Graphene, also known as the wonder material, shows yet another sign of innovation. Scientists were able to turn it into a new kind of superconductor by putting two graphene layers on top of one another to conduct electrons.

The best part? Zero resistance.

Electricity with no resistance could be a groundbreaking turning point for the landscape of electronics. If it's somehow possible to consume less energy to move electric charge, electronics could perform more efficiently and be less expensive to run. This saves energy costs and might even help researchers come up with better quantum computers.

So how was this possible? Well, according to a group of researchers from MIT, Harvard, and Japan's National Institute for Materials Sciences, it's all because of a slight twist. The incredible thing about this slight twist is that the researchers stumbled upon it by accident.

"It was a very unexpected discovery, having worked with graphene for a long time," said Pablo Jarillo-Herrero, an MIT scientist, noting that what they had created has "very similar characteristics to high-temperature superconductors that remain to be understood."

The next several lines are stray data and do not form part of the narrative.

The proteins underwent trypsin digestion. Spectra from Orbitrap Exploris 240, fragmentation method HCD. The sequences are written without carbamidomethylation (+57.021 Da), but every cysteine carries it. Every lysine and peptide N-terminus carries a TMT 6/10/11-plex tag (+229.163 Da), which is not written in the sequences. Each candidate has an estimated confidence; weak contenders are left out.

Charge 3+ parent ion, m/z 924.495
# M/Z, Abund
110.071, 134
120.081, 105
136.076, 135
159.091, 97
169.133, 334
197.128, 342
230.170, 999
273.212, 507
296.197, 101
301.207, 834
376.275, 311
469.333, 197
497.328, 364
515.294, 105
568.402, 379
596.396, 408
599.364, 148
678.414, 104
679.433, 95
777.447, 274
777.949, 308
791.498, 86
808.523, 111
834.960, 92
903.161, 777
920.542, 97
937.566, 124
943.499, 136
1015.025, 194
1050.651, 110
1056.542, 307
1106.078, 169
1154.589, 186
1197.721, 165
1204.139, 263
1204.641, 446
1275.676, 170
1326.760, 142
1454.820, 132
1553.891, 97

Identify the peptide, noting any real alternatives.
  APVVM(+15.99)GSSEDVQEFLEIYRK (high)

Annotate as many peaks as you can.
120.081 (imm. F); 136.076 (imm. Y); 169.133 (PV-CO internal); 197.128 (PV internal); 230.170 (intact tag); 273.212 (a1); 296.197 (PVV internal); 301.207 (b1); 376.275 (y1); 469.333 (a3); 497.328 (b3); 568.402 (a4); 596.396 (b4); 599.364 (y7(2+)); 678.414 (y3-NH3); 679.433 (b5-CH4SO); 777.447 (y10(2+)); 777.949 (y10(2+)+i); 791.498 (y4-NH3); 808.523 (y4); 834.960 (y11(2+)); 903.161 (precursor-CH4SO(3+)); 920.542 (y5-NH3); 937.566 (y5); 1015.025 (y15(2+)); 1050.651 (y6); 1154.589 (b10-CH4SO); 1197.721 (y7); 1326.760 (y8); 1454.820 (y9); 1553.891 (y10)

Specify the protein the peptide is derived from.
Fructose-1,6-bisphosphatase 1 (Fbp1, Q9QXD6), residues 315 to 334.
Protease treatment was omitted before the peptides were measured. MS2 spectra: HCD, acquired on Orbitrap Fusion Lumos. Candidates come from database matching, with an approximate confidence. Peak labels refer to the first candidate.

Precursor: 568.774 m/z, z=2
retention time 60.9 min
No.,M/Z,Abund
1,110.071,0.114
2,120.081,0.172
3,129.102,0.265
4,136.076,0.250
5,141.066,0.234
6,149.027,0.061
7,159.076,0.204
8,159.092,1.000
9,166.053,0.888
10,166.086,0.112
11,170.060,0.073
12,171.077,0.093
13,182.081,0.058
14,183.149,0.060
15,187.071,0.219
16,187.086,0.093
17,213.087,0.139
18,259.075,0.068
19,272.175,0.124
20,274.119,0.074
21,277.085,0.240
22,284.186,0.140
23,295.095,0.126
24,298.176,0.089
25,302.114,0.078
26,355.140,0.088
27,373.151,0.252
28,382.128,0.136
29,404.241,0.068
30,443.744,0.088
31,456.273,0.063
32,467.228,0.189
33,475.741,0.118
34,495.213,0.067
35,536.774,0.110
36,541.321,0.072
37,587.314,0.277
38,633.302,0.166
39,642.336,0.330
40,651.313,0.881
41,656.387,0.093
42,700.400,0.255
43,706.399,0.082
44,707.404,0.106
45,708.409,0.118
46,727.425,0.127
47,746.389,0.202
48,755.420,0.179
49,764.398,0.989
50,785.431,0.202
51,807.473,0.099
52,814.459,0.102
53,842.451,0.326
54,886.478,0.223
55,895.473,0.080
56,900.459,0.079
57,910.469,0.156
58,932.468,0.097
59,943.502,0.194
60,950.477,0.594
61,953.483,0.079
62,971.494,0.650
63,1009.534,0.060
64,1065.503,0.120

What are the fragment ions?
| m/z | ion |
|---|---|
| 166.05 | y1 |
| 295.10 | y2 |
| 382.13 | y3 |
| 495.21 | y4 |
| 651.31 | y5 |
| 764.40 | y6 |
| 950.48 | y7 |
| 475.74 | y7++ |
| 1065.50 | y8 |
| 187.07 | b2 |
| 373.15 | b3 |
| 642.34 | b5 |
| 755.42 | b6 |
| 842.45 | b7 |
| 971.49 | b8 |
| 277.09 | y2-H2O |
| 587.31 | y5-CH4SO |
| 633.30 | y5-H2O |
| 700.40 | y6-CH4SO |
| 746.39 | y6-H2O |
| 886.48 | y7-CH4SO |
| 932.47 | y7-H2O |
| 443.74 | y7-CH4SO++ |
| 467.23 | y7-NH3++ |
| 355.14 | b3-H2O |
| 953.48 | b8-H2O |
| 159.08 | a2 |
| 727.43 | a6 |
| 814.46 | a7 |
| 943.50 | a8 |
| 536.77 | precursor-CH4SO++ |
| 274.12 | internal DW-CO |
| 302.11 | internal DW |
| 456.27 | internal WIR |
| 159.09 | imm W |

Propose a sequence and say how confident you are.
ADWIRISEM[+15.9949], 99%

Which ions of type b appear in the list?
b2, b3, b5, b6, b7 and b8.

They were actually exploring what an orientation known as the "magic angle" — 1.1 degrees — would do to graphene. There are theories suggesting that offsetting atoms in layers of 2D material would cause interesting electron behavior — but scientists had no idea what "interesting" in this sense meant.

The researchers put two sheets of graphene, applied a small electric field, and they realized it had become a superconductor. They tried other experiments to see if they would get the same results. They did. Graphene continued to exhibit these properties in other experiments.

To read more, click here